13 c. Whether the service provider s advice is affected by conflicts of interest. VII. Protection of the Plan and Fiduciaries through Insurance. A. ERISA Bond. 1. Coverage. ERISA Section 412 requires bonding for every plan fiduciary and every person that handles funds or other property of the plan. The bond must provide protection to the plan against loss by reason of acts of fraud or dishonesty on the part of fiduciaries or plan officials handling plan funds or property. 2. Amount of Bond. The bond amount must be 10% of plan assets with a minimum of $1,000 and a maximum of $500,000. Effective for plan years beginning after December 31, 2007, the maximum bond amount will increase to $1 million for plan that hold employer securities. The increased maximum applies to every person required to be bonded, even if that person does not have any duties relating to employer securities. 3. Special Rule for Registered Brokers and Dealers. Entities that are registered as a broker or a dealer under Section 15(b) of the Securities Exchange Act of 1934 will be exempt from the bonding requirement, provided that they are subject to the fidelity bond requirements of a selfregulatory organization. This rule is effective for plan years beginning after August 17, 2006, the date of enactment of the Pension Protection Act of B. Fiduciary Liability Insurance. 1. Coverage. Pays the plan and/or insured fiduciaries for liabilities incurred as a result of a breach of fiduciary duties under ERISA, including the cost of defending claims. 2. Insureds. Generally, a trust or trustee of an employee benefit plan, the sponsoring employer, and any officer or employee of the trust, the plan, or the sponsoring employer. 3. Limitation. This type of insurance may be purchased either by the employer or by the plan. However, if the plan is the purchaser, Section 410 of ERISA requires that the policy permit recourse by the insurer against the fiduciary. This is consistent with the DOL s position that 11

14 arrangements for the indemnification of a fiduciary by the plan are void. However, the DOL allows a fiduciary to purchase, with the fiduciary s own assets, elimination of recourse coverage. C. Professional Liability Insurance. 1. Coverage. This insurance would be sought by plan consultants and investment advisers and would cover claims for improperly administering a retirement plan as well as imprudent decisions or improper processes with respect to investment issues. It may also be referred to as errors and omissions insurance and may be part of a commercial general liability (CGL) package. The language of the policy should be read carefully to make sure that it covers the activities engaged in by the insured. 2. Exclusions. Most policies will come with an additional schedule or addendum known as an endorsement. Endorsements exclude certain types of claims from coverage. Example of such exclusions include: a. Claims arising out of the propriety or impropriety of compensation paid out of the plan for administrative services; b. Claims arising from late trading and market timing activities; c. Claims arising from soft dollar or revenue sharing arrangements. 3. Embedded Exclusions. Additional exclusions may be found embedded in the insurance policy, itself. These are harder to identify, but should not be ignored. For example, embedded exclusions frequently exclude commission related complaints. 4. Importance of Negotiation. Exclusions can often be modified or eliminated by negotiation, particularly if the insured has a good history with respect to a particular issue. For example, if you can demonstrate that your fees are consistent with fees charged by similar service providers, insurers will consider the elimination of the exclusion relating to claims arising out of compensation matters. Because of the rise in litigation over soft dollar and revenue sharing practices, an insurer will require detailed disclosure of your treatment of these matters before it limits or eliminates exclusionary language in this area. The assistance of a skilled broker is often vital in negotiating the terms of an exclusion. 5. Policy Limits. Attention should also be addressed to the sufficiency of dollar limits on policy coverage. A significant issue is whether the coverage of defense costs is outside the limits of the policy, since such costs can quickly exceed the policy coverage. 12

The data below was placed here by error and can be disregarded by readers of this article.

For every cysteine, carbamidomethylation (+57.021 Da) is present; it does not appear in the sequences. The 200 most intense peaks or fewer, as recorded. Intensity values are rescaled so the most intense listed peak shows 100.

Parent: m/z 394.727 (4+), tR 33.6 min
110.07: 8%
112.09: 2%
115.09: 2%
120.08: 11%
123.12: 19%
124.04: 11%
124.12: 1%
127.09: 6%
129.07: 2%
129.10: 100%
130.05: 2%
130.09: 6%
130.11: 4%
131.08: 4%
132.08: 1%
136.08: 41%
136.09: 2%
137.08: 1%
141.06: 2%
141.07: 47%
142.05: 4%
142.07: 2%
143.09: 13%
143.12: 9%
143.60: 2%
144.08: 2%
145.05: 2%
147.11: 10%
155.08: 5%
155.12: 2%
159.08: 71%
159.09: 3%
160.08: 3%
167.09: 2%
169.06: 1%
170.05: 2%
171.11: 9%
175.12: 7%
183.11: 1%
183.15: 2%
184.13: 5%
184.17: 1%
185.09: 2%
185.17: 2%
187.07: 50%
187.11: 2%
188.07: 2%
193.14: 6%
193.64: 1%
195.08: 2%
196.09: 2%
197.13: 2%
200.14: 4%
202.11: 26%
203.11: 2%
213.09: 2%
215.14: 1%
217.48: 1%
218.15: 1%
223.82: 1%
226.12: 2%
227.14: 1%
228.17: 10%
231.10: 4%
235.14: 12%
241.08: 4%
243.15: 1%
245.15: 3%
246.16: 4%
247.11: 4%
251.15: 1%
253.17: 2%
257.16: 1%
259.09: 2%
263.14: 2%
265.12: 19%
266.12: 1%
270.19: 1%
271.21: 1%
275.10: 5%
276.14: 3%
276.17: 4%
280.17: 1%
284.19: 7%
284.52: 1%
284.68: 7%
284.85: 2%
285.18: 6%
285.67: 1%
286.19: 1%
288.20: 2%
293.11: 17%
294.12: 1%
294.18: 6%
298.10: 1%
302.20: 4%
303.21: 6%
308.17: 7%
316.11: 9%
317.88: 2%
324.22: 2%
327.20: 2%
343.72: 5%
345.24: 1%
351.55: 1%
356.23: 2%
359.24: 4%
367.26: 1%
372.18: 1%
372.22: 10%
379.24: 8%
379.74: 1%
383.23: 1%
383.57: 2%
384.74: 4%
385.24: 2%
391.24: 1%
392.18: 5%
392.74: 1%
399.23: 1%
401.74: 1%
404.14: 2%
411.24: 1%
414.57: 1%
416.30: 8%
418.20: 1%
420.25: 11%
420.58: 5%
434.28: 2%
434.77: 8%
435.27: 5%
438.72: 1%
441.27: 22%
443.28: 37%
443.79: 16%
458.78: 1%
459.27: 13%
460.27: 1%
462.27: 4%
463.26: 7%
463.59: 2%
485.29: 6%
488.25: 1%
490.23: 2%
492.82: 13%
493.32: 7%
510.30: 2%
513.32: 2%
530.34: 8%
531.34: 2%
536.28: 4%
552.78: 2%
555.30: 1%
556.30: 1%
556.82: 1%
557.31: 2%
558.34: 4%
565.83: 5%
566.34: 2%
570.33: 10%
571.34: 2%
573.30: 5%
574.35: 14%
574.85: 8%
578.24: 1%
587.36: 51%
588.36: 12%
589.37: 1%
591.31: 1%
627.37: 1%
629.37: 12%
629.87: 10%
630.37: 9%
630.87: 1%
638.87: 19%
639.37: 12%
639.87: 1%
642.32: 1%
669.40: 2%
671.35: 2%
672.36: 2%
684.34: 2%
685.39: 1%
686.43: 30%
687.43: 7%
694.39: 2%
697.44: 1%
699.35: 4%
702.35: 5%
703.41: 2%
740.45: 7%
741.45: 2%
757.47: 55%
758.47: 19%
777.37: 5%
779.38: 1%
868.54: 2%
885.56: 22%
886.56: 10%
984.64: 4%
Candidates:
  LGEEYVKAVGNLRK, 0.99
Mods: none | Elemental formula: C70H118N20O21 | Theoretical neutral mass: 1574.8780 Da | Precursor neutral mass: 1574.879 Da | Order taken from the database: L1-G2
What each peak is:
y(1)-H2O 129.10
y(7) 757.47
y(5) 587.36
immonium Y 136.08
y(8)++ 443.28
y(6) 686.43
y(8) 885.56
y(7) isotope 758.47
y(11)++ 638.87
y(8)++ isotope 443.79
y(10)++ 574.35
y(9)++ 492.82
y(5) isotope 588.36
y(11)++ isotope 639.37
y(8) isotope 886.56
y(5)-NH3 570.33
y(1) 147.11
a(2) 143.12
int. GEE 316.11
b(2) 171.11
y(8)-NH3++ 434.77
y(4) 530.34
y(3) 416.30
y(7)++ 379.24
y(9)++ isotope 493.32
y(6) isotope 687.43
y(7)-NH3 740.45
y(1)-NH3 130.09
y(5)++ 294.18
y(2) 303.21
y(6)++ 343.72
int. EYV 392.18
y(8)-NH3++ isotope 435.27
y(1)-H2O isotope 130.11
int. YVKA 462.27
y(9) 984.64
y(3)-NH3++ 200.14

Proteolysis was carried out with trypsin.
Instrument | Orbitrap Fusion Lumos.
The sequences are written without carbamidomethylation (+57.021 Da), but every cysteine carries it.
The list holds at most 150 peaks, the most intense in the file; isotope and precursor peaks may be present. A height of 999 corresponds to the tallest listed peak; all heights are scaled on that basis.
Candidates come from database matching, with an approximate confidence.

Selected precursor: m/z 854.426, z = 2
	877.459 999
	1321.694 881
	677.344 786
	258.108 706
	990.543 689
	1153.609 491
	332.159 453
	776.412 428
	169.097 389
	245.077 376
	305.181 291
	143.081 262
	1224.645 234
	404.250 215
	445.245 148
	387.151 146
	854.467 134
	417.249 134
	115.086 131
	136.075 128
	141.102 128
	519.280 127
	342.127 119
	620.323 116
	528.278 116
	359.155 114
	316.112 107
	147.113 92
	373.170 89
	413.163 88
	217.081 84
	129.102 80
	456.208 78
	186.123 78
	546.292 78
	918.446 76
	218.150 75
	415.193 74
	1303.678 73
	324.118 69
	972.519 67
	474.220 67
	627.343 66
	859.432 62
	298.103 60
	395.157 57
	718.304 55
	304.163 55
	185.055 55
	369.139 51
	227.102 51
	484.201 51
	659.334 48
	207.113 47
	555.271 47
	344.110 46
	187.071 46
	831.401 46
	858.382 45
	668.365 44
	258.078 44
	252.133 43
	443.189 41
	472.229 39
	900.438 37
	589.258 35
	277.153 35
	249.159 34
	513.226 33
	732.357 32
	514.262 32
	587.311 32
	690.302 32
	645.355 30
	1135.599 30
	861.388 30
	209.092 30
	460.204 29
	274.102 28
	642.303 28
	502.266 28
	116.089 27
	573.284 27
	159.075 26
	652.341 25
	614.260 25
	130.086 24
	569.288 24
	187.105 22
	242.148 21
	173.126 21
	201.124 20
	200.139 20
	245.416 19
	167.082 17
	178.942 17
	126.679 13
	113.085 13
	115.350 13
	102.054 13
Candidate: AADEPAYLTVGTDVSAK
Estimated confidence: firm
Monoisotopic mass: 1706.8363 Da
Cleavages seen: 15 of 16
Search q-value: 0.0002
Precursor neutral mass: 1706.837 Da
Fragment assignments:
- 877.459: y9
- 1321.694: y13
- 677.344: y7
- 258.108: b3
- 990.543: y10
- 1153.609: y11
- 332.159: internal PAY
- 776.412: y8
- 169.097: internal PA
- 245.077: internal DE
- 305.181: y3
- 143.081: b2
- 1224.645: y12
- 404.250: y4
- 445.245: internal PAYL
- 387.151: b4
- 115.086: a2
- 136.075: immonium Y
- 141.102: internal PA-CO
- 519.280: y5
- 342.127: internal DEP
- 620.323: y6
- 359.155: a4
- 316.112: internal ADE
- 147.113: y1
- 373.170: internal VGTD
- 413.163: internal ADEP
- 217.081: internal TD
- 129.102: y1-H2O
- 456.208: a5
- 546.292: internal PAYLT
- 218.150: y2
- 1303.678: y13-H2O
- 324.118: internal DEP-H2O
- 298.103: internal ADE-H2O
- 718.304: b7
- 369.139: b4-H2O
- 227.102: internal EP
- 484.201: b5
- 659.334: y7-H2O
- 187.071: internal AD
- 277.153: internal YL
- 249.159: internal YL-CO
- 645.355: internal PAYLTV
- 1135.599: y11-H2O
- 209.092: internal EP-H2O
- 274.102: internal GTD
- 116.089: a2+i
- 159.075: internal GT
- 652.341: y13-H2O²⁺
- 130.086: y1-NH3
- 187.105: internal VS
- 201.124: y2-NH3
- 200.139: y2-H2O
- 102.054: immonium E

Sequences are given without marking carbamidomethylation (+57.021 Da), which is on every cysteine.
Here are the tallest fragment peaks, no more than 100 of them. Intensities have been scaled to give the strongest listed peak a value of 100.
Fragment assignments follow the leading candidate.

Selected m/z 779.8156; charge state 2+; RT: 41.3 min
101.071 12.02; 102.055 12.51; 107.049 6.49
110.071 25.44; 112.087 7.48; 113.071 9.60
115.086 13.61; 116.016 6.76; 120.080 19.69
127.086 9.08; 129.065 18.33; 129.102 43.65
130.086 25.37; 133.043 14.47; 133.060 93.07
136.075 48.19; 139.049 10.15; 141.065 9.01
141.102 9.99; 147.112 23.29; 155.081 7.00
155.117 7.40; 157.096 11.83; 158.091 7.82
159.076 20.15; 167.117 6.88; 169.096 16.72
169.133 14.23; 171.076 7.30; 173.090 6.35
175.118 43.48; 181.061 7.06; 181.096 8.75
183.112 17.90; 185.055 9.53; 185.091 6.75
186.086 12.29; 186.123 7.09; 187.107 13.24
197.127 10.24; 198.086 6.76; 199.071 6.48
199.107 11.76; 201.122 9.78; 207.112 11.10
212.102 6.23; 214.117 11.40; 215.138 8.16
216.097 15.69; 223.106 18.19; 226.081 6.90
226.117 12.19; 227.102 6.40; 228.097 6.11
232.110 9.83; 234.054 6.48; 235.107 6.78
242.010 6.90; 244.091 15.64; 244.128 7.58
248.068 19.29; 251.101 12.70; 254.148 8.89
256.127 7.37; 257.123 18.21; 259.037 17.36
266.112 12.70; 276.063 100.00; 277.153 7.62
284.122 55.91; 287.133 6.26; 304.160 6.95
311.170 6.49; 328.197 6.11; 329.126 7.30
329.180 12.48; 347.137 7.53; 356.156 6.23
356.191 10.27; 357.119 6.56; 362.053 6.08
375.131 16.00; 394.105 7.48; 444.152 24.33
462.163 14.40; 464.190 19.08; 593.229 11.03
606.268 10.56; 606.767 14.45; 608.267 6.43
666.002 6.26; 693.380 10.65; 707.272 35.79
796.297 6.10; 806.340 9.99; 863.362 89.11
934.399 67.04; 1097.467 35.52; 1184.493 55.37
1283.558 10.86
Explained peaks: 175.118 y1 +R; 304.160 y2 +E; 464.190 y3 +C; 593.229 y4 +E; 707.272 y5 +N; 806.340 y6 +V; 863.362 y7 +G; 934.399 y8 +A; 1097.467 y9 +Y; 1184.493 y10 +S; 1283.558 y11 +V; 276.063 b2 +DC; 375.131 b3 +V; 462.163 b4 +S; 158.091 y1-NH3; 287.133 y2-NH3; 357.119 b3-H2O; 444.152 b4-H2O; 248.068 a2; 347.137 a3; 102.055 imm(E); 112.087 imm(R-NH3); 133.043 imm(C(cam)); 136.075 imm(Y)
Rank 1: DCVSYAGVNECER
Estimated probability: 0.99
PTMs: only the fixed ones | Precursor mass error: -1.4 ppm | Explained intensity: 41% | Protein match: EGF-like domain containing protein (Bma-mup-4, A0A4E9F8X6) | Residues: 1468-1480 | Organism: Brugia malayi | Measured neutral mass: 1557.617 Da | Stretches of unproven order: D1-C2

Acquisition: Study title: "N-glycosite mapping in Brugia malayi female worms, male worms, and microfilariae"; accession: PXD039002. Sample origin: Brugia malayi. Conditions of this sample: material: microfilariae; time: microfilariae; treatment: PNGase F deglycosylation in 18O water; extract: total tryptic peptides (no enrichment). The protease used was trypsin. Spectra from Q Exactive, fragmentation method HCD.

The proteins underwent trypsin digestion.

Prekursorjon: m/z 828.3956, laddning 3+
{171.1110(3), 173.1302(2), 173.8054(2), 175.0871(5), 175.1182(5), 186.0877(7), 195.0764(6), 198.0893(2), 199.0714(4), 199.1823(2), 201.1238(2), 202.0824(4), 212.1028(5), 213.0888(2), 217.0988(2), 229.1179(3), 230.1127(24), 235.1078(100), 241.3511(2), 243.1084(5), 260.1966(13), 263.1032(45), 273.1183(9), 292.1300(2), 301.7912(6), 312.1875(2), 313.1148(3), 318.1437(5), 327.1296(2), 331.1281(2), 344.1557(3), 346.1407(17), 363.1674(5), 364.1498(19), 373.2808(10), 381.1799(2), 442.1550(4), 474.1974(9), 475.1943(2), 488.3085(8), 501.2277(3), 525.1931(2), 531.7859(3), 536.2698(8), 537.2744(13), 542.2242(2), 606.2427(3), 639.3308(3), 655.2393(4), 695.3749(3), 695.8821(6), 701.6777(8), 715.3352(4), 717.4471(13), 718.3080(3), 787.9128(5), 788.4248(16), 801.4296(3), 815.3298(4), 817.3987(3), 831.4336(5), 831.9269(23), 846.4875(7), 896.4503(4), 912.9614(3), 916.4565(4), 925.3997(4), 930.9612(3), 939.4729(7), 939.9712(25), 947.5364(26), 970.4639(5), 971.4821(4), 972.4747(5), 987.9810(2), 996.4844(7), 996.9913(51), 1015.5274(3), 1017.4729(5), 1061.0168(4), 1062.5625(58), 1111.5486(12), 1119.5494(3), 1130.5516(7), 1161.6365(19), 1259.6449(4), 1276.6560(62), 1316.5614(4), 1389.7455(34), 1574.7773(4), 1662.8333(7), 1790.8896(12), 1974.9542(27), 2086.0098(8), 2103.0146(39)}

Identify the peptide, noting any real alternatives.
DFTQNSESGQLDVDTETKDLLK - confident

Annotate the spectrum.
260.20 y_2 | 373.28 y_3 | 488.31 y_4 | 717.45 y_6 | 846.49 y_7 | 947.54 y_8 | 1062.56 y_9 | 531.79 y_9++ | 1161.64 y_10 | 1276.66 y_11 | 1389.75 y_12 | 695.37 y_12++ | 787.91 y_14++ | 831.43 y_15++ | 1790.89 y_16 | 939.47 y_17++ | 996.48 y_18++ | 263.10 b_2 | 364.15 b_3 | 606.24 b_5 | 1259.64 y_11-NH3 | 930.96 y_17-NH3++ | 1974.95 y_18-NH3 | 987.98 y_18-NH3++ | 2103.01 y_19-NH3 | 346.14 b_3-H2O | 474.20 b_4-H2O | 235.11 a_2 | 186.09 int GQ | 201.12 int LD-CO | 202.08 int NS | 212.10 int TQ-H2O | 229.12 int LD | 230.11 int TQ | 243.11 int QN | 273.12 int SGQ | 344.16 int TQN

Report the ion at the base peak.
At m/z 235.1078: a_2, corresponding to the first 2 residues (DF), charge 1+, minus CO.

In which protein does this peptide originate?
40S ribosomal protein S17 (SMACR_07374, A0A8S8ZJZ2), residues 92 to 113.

15 VIII. Contractual Limitations on Liability. A. Limitation on Liability Provisions. These provisions require a plan and/or employer to limit damages for causes of action against a service provider to a predetermined amount, typically equal to one year s fee. B. Indemnification of Service Providers. These provisions require the plan and/or the employer to indemnify and hold harmless a service provider from any third party claims or liability arising from or in connection with the service provider s services to the plan. DOL Position as Stated in Advisory Opinion A. 1. Fraud or Willful Misconduct. If the attempt to limit liability applies to fraud or willful misconduct by the service provider, it is void. In addition, a plan fiduciary s acceptance of such limitations would violate ERISA s prudence standards. 2. Negligence or Unintentional Malpractice. Limitation of liability and indemnity provisions, other than those relating to fraud or willful misconduct, are not per se imprudent under ERISA s general standards of fiduciary duty. 3. Due Diligence Procedures. Since liability limitations related to negligence or unintentional malpractice may or may not be consistent with a plan fiduciary s duties to the plan, the fiduciary should take the following steps: a. Assess the reasonableness of the relationship as a whole. This should include a cost benefit analysis that compares the cost of service arrangements with other service providers that do not require such limits. b. The plan fiduciary should document the assessment made in Item VIII.C.3.a, taking into account the potential risk of loss and costs to the plan that might result from a service provider s act or omission that would be subject to a limitation of liability or indemnification provision. C:\Users\rattify\AppData\Local\Opera\Opera\temporary_downloads\Outline for CFDD - Fiduciary Liability Insurance (A ).DOC 13